The larynx is the body responsible for phonation, or the issuing of sound. It is located in the neck, between the pharynx and the trachea, and it looks like a hollow cylinder. The larynx also allows the passage of the inhaled air (from the nose and mouth to the bronchi) and exhaled air (from the bronchi toward the nose and mouth). It is provided with a closure mechanism, which prevents the chewed food (bolus food) to get stuck into the airways during swallowing.
What is the larynx?
The larynx is the body responsible for speech, or the issue of sound. The shape and texture that characterize it are rigid due to the cartilages (eleven in total, including five major cartilages) that are part of its structure. The various cartilages are articulated with each other through ligaments; the mobility of the various portions of the cartilage and the whole organ is given by the presence of a rich muscular apparatus.
Ideally the larynx is divided into three portions: the upper portion is also called "supraglottic" (at the height of the epiglottis) and its cavity takes the name of the vestibule of the larynx; a central portion that is located at the level of the glottis and, below the central portion, a lower portion composed externally by muscles and internally lined by a mucous membrane. The larynx starts behind the tongue, where it ends the pharynx, and continues in the trachea.
On average the larynx in an adult is long 4 cm, it has 4 cm in width and 3.5 cm in diameter; these dimensions, however, may vary from individual to individual, depending on age and gender. During puberty this organ undergoes major changes: if in childhood, in fact, the larynx is rather small in size, during the years of sexual maturation it grows rapidly, reaching its final dimension. Some of the changes that occur at puberty involve changes in the tone of voice typical of this time of life and especially noticeable in males. This organ is usually shorter in women than in men.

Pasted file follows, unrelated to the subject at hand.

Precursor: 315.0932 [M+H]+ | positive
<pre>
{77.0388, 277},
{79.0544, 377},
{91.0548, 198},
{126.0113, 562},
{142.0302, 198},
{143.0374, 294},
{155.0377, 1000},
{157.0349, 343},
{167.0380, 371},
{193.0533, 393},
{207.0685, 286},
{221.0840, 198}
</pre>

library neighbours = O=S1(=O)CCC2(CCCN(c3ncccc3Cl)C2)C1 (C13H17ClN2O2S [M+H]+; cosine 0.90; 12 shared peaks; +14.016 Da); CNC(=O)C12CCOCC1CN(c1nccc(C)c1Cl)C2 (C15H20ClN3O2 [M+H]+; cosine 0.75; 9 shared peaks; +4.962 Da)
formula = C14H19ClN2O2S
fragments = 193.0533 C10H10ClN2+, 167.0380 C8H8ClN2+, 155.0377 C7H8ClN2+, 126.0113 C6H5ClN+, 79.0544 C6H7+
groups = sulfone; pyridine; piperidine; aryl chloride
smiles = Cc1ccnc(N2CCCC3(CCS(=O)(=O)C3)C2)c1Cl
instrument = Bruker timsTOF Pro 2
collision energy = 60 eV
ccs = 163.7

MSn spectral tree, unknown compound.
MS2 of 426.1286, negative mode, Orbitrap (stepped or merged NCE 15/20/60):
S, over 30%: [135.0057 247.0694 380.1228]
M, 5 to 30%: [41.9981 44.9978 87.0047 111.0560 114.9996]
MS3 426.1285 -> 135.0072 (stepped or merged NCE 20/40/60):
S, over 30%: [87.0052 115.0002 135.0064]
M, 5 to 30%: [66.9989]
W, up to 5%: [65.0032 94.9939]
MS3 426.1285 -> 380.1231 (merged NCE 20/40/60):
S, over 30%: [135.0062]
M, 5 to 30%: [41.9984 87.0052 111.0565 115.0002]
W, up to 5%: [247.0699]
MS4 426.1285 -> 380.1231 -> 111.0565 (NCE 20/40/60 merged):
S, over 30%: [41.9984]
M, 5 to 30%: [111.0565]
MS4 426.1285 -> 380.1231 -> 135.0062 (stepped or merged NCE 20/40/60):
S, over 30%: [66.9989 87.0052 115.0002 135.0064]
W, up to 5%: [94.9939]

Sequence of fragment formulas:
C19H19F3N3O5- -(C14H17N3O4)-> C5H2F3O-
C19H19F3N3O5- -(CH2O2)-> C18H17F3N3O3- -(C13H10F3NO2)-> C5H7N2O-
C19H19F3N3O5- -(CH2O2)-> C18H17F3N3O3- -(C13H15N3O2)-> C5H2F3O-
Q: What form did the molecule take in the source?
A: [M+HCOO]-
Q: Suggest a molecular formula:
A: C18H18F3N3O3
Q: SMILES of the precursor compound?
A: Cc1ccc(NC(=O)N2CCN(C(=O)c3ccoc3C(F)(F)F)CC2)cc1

What function does the larynx serve?
The primary function of the larynx is to protect the lower air way by closing quickly upon mechanical stimulation, which stops respiration and prevents foreign matter from entering the airway.
The larynx, in addition to allowing the emission of sounds (phonation), it also allows the passage of the inhaled air (from the nose and mouth to the lungs) and exhaled air (from the lungs to the nose and mouth).
The larynx moves upward and forward to help open the esophagus for the passage of swallowed food. During swallowing, the laryngeal cavities are closed in order to prevent aspiration of swallowed matter into the lungs. However, during respiration the laryngeal cavities are open while some of the laryngeal muscles abduct the vocal folds and thus increase the diameter of the laryngeal airway. Finally, during phonation, the laryngeal cavity called rima glottidis is closed, which causes the vocal cords to vibrate and produce sounds when air is forced through the closed cavity.